Sheet of Music by Jon Bragg
A person obtains a copyright in a creative work if the person’s creative work is original.
A person may, but is not required to, register his or her copyright. Registering a copyright makes it easier for a person later to prove copyright infringement. A person is not prevented from proving copyright infringement if his or her trademark is not registered, but it is not as easy. The damage award a plaintiff may obtain from a successful copyright infringement lawsuit differ, however, depending on whether the copyright was registered.
When a person copies or reproduces the copyrighted work of another person, the person with the copyright is entitled to damages. Damages compensate the owner of the copyright for any harm caused by copyright infringement.
There are two main types of damages for copyright infringement in Minnesota:
2) Prescribed by statute
Actual damages in Minnesota are the actual dollar amount of loss caused by the infringer.
A damages award could also be ordered in an amount equal to the infringer’s profits gained from his or her copyright infringement.
Or it could be equal to the fee the infringer would have otherwise had to pay for a license to the copyrighted work. This figure would be the amount that the owner of the copyright would have required the other person to pay in order to give him or her permission to use the copyrighted work.
However, the owner of a copyright will not be awarded actual damages and the profits of the infringer or license fee for the same infringement. This would be called “double recovery” and would be unfair.
Damages prescribed by Minnesota statutes are damages that legislators have chosen to permit a court to award the owner of a copyright when that copyright is infringed upon, in lieu of actual damages. The owner of a copyright may choose statutorily prescribed damages in order to compensate him or her for the copyright infringement of another person.
In order to elect statutory damages, the plaintiff must have registered his or her work with the Copyright Office prior to the infringement.
The purposes of the statutory award of damages is to relieve copyright owners from having to prove actual damages or the defendant’s profits from infringing, to provide adequate compensation to the copyright owner, to remove benefits of infringement to infringers, to deter the infringer and others, and if appropriate, to punish the infringer.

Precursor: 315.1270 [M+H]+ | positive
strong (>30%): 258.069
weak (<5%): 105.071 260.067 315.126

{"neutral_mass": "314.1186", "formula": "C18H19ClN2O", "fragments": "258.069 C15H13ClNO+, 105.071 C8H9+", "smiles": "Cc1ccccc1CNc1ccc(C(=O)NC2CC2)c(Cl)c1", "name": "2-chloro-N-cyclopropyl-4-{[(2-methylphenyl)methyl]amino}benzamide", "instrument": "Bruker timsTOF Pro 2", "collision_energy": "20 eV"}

Whether the infringer intended to infringe is an issue in determining the amount of statutory damages to award. Statutes set a range of allowed awards for different states of mind: innocent, willful, or neither.
An amount within the applicable range will be awarded for each copyrighted work that is infringed upon. These amounts are not awarded for each copy of each copyrighted work infringed upon. A number within these ranges will be chosen based on any number of factors. These factors include revenues lost by the plaintiff as a result of the defendant’s infringement, expenses saved or profits made by the defendant by infringing, the benefits to the defendant of infringing, the value or nature of the plaintiff’s copyright, the duration and scope of the defendant’s infringement, deterrence of the defendant and others, the defendant’s financial situation, the number of works the defendant infringed upon and the number of awards the plaintiff is receiving, and if the defendant’s infringement was willful, whether to punish the defendant.
Steps After Filing a Federal Trademark Registration Application
U.S. Trademark International Class List
Royalties: How they Work
Keeping Trade Secrets Confidential: Non-Disclosure Agreements
Patents Versus Trade Secrets
Can You Trademark a Road Sign?